The other details of her life are a mystery, yet they are not pertinent for either the purpose or the impact of these short verses.

What is, perhaps, more in evidence here is the faith of the poet.

From the outset he calls upon the servant of the church to ring the funeral bell, calling the faithful Christians of the town to join in the confession of what he so boldly proclaims at the end: Martha will rise at the resurrection of all flesh to wear Christ's white robe of righteousness.

My interpretation, I suppose, but gathered from reading much of Holmes work, in which it is possible to find many such references to the Christian Faith. These works have given me such joy, and I pray the ones I share here are a blessing to you as well.



SEXTON! Martha's dead and gone;
Toll the bell! toll the bell!
Her weary hands their labor cease;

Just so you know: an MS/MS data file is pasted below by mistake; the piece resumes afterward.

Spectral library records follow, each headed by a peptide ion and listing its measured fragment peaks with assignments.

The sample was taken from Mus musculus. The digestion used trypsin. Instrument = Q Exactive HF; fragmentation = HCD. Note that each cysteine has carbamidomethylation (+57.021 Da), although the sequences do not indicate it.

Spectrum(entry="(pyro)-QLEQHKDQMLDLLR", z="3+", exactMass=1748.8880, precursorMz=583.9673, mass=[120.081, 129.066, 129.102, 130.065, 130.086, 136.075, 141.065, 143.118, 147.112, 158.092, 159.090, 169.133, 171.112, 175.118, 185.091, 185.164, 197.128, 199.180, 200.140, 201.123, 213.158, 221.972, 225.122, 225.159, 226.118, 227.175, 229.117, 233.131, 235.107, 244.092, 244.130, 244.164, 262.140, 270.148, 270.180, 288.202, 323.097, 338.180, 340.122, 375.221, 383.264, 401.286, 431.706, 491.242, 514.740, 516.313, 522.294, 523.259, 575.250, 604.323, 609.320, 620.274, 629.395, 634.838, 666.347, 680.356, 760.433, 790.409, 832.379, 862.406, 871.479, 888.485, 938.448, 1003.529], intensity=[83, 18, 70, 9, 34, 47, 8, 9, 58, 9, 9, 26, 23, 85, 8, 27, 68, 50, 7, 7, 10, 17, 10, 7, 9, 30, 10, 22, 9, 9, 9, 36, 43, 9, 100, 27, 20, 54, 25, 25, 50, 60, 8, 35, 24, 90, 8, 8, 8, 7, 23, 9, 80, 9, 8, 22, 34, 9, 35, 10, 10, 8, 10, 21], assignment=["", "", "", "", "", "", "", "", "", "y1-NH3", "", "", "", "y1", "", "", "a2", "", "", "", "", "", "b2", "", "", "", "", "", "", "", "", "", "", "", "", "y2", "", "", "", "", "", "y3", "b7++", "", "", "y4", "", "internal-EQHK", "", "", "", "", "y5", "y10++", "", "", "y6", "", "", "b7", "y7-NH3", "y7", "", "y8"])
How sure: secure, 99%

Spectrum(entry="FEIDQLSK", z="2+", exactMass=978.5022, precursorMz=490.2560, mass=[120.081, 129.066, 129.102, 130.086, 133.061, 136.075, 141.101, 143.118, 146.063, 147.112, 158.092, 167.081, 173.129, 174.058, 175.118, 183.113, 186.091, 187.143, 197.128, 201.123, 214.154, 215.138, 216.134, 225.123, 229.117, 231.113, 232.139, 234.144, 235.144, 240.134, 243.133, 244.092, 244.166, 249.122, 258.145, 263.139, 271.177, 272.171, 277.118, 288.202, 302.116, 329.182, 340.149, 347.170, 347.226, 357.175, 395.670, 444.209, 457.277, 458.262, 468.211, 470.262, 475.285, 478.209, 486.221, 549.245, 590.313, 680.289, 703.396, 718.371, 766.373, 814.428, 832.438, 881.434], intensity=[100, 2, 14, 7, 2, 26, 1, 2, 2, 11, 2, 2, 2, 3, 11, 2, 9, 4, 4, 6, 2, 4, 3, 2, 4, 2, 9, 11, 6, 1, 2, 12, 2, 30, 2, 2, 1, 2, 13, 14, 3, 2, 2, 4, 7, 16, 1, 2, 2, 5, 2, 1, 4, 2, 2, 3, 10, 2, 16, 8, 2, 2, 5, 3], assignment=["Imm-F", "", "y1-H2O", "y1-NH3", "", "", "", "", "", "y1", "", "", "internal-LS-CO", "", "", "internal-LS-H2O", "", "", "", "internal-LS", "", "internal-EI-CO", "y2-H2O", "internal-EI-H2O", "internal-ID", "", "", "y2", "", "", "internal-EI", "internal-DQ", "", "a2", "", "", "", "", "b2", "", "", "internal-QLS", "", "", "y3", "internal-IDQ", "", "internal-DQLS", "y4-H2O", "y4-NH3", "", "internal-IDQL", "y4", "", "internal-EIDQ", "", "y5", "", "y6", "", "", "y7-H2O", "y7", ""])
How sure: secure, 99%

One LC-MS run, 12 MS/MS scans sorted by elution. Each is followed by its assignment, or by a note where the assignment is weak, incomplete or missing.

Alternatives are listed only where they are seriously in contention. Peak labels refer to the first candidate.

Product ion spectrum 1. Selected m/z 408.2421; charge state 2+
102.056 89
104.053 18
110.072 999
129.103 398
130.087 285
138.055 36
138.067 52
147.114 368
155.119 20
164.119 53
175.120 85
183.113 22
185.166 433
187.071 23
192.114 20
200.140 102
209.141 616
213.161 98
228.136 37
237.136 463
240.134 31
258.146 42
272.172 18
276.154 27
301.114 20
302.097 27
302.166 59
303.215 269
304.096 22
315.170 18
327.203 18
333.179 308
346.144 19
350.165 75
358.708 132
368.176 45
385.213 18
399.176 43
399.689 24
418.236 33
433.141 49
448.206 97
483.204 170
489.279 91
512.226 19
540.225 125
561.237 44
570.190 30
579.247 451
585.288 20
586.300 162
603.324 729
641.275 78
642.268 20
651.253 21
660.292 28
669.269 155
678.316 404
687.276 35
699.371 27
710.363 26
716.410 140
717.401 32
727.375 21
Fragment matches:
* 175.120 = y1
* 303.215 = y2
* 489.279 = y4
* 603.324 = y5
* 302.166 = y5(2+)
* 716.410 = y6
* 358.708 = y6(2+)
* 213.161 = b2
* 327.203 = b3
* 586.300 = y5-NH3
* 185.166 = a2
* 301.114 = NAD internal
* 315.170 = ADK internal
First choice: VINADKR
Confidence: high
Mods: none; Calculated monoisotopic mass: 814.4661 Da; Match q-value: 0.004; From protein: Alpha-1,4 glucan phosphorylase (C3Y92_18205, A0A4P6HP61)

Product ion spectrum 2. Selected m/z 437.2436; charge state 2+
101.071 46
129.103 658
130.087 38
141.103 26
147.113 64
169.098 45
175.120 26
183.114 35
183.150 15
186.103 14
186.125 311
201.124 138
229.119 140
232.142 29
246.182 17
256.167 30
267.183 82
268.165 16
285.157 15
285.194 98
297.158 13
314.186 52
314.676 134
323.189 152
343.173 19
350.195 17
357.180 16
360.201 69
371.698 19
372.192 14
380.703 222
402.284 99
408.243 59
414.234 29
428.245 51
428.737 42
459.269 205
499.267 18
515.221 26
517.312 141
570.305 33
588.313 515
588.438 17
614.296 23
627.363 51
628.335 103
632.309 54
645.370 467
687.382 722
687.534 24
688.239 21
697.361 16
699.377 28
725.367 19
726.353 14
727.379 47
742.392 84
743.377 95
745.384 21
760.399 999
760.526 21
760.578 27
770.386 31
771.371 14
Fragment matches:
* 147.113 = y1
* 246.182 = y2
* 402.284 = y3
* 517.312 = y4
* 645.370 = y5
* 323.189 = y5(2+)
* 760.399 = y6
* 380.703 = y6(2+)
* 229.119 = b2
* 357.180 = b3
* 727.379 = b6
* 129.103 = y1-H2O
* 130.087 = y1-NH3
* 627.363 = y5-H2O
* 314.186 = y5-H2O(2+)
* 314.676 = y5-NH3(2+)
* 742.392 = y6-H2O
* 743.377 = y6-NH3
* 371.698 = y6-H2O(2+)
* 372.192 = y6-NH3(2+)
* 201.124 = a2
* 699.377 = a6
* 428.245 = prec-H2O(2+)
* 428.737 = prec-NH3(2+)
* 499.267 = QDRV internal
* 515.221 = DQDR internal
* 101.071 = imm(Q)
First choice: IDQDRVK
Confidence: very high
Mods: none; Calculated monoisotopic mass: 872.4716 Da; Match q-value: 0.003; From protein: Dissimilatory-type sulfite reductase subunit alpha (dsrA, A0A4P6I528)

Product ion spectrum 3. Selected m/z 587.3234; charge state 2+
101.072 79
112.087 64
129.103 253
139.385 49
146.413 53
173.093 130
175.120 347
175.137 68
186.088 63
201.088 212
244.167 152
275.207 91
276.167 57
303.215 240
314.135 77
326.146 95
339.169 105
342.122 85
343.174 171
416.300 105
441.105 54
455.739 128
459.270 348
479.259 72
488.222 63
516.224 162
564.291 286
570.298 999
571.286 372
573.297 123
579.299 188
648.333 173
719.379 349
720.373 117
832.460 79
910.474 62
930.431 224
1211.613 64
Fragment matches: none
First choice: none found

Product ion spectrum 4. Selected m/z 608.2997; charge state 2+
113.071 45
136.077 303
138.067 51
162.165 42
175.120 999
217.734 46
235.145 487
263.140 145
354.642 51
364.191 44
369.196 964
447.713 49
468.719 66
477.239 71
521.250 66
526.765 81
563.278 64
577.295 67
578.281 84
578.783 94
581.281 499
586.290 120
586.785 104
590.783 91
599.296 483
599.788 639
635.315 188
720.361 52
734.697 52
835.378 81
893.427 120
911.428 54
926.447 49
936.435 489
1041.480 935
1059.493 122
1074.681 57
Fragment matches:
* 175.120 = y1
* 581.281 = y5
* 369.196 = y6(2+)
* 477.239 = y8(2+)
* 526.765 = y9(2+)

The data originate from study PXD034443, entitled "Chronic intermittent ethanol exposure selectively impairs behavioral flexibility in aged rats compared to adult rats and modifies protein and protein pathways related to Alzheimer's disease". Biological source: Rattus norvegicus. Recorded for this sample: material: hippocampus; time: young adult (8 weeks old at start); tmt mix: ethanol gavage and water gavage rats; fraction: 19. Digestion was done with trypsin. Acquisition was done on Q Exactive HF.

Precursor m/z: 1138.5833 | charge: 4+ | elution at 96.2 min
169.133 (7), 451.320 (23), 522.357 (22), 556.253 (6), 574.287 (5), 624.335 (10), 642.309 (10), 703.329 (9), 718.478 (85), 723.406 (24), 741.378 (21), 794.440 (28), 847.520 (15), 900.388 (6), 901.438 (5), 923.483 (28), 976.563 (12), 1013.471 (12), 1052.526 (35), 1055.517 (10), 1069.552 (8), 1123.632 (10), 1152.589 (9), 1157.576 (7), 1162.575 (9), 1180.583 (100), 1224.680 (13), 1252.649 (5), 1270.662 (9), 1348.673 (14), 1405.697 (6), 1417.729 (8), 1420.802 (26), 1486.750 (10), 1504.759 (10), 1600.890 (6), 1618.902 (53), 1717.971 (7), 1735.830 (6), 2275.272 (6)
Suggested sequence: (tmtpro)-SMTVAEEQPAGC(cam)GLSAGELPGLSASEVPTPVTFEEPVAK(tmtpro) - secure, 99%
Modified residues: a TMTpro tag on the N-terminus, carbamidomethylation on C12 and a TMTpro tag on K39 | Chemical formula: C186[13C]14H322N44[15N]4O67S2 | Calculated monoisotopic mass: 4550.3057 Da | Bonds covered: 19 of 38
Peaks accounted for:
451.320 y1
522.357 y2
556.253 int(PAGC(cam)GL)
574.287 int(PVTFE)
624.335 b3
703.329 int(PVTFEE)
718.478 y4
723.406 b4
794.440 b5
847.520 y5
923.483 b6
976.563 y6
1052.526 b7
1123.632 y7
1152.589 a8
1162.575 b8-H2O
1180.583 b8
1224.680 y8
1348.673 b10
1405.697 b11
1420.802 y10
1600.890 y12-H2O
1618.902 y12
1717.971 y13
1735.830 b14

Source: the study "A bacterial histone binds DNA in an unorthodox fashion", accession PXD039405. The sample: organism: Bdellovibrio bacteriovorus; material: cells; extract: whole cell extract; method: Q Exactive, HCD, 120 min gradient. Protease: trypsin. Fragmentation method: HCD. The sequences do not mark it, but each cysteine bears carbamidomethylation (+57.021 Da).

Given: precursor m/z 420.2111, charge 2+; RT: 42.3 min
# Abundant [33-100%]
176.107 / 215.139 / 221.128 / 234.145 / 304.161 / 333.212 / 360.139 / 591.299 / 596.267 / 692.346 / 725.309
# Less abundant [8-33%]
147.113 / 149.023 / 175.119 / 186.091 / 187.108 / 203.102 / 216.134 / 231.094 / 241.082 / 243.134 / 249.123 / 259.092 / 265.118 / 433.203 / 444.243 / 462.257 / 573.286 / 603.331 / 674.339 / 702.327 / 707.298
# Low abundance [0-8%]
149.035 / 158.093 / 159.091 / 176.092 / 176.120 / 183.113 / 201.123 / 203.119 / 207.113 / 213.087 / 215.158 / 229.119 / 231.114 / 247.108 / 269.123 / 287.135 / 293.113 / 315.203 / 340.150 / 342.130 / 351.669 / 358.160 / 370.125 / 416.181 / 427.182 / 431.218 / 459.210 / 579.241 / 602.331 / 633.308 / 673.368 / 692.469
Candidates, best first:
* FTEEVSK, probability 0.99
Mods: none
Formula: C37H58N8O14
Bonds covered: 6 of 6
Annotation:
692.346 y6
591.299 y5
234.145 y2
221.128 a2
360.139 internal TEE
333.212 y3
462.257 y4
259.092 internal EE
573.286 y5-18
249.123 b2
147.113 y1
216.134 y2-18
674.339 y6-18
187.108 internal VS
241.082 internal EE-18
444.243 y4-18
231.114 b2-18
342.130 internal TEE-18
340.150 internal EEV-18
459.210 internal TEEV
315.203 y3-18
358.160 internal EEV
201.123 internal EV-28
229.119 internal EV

Good night, poor Martha,--sleep in peace!
Toll the bell!

Sexton! Martha's dead and gone;
Toll the bell! toll the bell!
For many a year has Martha said,
"I'm old and poor,--would I were dead!"
Toll the bell!

Sexton! Martha's dead and gone;
Toll the bell! toll the bell!
She'll bring no more, by day or night,
Her basket full of linen white.
Toll the bell!

Sexton! Martha's dead and gone;
Toll the bell! toll the bell!
'T is fitting she should lie below
A pure white sheet of drifted snow.
Toll the bell!

Sexton! Martha's dead and gone;
Toll the bell! toll the bell!
Sleep, Martha, sleep, to wake in light,
Where all the robes are stainless white.
Toll the bell!

9:34 am est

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For me, to live is Christ, and to die is gain.
(Philippians 1:21)